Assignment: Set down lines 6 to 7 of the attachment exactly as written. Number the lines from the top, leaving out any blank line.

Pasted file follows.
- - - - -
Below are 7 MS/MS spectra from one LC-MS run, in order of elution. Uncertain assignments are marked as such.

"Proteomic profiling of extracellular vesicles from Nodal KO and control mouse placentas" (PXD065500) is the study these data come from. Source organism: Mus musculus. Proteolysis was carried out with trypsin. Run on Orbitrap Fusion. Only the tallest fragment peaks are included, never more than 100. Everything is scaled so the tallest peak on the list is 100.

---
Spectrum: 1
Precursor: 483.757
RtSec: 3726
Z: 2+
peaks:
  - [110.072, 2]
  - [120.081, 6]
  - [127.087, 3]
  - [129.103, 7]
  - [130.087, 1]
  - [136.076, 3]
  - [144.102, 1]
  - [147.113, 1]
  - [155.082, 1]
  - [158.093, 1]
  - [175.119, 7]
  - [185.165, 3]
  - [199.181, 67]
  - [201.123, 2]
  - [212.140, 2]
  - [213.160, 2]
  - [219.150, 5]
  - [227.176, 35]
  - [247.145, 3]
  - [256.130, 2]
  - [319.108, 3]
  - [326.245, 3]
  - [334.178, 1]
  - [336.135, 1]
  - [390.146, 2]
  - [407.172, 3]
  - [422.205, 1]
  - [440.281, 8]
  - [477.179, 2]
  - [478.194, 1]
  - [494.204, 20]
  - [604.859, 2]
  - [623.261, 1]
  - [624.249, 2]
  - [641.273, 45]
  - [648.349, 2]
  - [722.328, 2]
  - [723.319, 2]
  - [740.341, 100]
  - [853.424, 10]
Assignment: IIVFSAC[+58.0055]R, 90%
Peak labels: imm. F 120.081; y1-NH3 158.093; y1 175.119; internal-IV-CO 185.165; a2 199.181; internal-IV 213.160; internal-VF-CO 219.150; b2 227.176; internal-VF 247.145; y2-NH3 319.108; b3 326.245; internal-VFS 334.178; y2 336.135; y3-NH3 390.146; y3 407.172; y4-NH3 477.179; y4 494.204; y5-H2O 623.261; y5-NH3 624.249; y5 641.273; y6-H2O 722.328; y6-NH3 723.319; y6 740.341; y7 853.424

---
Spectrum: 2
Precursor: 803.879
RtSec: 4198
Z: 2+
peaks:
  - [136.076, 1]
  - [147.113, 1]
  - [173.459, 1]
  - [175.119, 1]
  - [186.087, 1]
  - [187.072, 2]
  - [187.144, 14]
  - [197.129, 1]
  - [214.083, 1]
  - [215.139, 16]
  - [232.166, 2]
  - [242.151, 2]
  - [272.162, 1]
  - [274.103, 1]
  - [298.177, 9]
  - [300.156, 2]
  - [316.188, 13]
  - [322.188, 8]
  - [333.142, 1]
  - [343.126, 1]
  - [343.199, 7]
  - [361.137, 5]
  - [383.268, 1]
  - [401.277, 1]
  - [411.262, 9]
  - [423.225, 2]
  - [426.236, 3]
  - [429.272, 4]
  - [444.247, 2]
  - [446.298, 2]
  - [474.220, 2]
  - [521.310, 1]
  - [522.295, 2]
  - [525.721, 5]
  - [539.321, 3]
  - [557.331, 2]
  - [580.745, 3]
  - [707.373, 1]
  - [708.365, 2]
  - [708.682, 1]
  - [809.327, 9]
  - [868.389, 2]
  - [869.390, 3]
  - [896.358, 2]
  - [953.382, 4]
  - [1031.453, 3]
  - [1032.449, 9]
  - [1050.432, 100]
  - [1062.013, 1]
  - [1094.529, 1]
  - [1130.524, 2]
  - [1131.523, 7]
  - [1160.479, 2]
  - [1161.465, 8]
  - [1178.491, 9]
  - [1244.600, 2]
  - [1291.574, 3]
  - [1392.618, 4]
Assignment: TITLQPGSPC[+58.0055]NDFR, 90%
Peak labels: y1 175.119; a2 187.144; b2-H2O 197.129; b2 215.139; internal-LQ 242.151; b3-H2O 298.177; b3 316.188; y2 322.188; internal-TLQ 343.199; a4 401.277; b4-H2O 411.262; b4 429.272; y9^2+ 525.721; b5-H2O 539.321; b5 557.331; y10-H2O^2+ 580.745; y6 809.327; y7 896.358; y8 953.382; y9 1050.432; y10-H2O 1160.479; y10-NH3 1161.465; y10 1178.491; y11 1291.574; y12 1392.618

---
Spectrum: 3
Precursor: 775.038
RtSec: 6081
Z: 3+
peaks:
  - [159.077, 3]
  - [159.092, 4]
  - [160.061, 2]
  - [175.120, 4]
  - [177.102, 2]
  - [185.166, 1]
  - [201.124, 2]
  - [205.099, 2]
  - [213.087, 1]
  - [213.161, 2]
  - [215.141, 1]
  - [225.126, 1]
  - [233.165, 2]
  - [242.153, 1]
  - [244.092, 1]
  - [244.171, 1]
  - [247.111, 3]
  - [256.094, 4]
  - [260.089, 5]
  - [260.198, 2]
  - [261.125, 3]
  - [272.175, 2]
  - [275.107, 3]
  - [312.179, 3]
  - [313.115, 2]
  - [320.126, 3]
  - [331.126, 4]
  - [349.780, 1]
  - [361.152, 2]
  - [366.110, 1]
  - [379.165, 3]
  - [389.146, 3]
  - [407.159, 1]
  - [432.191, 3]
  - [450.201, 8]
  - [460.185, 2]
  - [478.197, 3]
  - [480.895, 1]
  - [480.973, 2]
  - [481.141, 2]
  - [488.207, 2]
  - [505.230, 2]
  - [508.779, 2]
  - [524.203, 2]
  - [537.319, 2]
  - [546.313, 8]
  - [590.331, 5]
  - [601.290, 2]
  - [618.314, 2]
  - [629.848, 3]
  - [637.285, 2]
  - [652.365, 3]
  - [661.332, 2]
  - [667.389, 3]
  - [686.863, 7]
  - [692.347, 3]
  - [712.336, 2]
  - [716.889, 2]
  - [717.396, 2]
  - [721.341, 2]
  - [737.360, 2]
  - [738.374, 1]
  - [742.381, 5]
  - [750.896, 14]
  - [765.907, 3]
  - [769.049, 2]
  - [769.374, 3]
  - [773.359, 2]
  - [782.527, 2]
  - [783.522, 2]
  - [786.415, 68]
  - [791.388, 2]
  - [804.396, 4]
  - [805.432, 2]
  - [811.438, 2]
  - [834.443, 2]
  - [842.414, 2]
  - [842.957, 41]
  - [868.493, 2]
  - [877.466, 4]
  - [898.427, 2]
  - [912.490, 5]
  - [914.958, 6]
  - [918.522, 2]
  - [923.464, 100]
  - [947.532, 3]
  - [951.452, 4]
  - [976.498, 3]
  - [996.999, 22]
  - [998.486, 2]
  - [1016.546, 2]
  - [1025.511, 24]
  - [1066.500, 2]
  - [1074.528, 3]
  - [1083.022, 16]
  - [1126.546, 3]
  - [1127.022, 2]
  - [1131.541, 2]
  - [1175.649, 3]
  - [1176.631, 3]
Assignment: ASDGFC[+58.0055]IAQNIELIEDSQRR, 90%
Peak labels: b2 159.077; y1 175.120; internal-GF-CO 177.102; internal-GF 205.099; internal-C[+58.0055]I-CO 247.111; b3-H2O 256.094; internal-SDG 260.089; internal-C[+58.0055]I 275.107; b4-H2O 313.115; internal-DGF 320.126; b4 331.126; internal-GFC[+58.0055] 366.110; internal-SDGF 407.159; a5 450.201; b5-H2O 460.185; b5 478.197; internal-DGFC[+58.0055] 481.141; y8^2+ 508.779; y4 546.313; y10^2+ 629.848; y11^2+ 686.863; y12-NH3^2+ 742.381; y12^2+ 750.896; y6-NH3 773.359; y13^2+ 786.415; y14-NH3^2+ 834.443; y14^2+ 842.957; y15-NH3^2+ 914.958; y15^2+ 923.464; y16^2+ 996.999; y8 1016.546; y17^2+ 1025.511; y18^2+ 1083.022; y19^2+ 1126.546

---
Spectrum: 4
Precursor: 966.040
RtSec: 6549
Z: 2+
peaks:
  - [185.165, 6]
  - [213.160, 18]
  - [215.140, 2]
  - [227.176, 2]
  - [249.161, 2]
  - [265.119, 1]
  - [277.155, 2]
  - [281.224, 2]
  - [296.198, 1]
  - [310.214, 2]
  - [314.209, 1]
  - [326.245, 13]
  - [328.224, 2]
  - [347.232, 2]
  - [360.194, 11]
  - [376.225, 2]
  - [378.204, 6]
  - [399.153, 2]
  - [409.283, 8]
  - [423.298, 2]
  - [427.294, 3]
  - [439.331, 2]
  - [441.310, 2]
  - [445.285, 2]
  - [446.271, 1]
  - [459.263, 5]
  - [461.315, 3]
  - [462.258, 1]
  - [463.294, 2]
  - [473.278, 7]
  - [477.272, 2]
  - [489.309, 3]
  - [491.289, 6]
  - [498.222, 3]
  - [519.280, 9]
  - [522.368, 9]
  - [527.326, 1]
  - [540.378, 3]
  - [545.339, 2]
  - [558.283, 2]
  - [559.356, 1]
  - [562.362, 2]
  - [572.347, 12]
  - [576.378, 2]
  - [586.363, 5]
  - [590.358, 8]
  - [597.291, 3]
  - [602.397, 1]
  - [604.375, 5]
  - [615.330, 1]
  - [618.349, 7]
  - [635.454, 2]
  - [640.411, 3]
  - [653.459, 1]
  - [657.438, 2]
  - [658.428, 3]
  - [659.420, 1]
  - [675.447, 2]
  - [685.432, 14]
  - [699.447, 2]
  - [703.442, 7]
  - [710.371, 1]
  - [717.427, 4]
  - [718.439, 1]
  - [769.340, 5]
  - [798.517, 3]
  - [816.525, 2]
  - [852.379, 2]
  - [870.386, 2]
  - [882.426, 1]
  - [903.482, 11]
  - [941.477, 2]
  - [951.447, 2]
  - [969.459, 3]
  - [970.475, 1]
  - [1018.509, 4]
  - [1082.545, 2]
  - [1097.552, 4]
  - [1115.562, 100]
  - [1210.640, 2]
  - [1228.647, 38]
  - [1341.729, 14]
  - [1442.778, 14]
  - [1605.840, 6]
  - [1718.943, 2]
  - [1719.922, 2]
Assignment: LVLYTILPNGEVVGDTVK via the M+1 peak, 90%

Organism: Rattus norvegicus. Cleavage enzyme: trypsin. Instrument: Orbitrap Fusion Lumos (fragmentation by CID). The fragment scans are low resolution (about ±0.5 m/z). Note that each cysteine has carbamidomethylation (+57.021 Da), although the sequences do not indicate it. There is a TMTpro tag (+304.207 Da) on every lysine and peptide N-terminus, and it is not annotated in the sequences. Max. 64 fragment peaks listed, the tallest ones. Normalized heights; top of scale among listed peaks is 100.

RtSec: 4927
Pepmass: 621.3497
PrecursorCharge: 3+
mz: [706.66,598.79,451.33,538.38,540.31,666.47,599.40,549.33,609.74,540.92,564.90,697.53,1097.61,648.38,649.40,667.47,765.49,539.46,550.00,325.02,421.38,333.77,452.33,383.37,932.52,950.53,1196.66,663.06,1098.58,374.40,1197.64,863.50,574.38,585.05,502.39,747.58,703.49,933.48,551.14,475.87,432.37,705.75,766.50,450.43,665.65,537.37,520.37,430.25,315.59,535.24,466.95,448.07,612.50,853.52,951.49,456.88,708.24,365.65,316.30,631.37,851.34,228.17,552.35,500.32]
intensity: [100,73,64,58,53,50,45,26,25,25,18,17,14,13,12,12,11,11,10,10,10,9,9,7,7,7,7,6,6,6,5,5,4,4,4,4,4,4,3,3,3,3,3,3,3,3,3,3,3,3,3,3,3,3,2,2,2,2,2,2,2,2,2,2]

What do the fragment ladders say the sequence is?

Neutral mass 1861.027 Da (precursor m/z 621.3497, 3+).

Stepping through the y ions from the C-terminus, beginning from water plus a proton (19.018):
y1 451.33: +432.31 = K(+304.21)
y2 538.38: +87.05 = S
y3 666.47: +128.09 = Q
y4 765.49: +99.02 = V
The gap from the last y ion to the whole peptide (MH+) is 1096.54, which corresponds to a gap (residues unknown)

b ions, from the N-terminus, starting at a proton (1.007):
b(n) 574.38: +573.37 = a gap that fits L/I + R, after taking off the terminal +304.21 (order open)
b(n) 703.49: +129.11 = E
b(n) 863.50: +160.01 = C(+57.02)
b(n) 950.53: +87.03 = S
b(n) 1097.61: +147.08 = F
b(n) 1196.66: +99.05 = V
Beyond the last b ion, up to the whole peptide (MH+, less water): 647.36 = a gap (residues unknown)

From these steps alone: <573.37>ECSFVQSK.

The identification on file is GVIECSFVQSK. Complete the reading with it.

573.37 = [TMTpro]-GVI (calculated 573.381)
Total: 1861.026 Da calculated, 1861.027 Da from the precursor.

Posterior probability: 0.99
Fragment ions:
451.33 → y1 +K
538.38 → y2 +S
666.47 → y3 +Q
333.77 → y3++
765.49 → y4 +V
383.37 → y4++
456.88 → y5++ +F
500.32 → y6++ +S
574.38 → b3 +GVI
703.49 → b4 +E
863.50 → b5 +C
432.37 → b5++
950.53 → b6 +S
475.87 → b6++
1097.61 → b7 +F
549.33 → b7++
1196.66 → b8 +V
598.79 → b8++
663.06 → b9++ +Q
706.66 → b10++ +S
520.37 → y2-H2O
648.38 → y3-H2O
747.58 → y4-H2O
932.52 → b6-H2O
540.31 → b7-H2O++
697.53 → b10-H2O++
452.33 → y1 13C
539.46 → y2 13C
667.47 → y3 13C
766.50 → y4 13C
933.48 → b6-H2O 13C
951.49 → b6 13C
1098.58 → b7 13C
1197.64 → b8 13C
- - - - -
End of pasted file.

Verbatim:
RtSec: 3726
Z: 2+